We should give Mike Tyson a chance
After hearing that Mike Tyson's visa had been withdrawn I thought it would be an ideal opportunity for my organisation the Manukau Urban Maori Authority to get behind trying to get Tyson into the country.
I've been talking to the promoter and told him that I believed that a visit by Tyson to South Auckland would do wonders for the morale and spirit of our youth and our people.
Unlike many in mainstream media, I see Tyson as a champion who would be an inspiration for our people in South Auckland.
He was the greatest boxer in the world, the self-proclaimed "baddest man on the planet" - a convicted rapist, cocaine addict and hated by so many in the establishment.
But Tyson turned his life around and has gone on to become a great motivational speaker and entertainer.
During the past five years he has travelled the world and inspired thousands of people, many of whom have faced turmoil and devastation in their lives like him.
I couldn't believe that his visa was revoked because he has been accepted into many countries for example England, Canada, France, Italy... without any problems and for good reasons he's been treated like a hero.
If he comes to New Zealand, he will be travelling with his wife, mother-in-law and two children and be here for only 20 hours.
That's hardly any time to create mayhem and havoc in our society. So anyone who thinks that he will is plain stupid.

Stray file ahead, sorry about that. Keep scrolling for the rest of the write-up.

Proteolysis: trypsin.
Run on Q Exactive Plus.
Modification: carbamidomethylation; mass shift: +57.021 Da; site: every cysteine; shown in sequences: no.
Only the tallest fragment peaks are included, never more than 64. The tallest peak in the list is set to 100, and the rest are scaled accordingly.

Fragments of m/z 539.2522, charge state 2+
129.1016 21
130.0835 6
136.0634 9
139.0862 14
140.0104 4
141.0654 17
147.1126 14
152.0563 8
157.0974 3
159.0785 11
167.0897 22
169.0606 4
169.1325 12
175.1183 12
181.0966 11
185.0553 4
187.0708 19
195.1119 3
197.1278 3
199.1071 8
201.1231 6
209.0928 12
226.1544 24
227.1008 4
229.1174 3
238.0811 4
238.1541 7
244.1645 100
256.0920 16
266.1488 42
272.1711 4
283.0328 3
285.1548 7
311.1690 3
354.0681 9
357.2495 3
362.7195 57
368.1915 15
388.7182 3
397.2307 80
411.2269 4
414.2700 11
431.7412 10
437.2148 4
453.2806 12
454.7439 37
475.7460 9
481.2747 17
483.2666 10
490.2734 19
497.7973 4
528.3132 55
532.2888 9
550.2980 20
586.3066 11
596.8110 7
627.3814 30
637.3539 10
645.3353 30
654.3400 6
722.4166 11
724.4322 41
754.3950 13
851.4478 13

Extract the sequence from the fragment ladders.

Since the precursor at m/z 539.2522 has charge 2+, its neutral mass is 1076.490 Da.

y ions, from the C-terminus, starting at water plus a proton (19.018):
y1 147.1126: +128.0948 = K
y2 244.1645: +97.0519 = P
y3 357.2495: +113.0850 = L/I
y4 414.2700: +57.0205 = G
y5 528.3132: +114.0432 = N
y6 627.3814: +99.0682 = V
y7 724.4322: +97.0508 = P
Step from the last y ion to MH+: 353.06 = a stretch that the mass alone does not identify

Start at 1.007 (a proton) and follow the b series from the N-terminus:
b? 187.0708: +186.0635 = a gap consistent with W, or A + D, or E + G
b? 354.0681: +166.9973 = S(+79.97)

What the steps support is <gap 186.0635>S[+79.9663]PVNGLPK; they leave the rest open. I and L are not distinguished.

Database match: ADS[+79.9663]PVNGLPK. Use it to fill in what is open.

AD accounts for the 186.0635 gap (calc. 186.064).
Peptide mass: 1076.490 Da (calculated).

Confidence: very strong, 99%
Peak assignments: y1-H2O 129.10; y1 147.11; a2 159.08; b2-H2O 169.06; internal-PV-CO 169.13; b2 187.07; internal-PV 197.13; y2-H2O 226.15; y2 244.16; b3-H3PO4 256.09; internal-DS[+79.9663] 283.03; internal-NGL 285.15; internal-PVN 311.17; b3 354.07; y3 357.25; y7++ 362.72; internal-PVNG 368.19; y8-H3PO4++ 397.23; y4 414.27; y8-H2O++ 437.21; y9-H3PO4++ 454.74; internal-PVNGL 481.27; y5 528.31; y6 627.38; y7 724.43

I wonder sometimes about redemption because our organisation is built on redemption.
For many years we have worked with Maori at the frontline, always trying to turn their lives around for them and their families.
Our marae Nga Whare Waatea in Mangere was set up by my mother Dame June Jackson and Mum put some of the worst criminals in the country on our marae in her efforts to rehabilitate them. She wasn't always successful but Mum never stopped trying.
She always had hope that people could change and she said there's only a small percentage of people who couldn't change.
Mum was the longest serving Parole Board member in the country, serving 20 years, and our marae and organisation are obliged to continue the work that she started.
We are advocates of Whanau Ora and run programmes that deal with domestic violence, teenage mothers, tikanga Maori, youth mentoring in schools, trade training, restorative justice, etc.
All of our programmes are designed to turn around people's lives and we always use role models.
I can think of no-one better than Mike Tyson as an example for Maori to change their lives.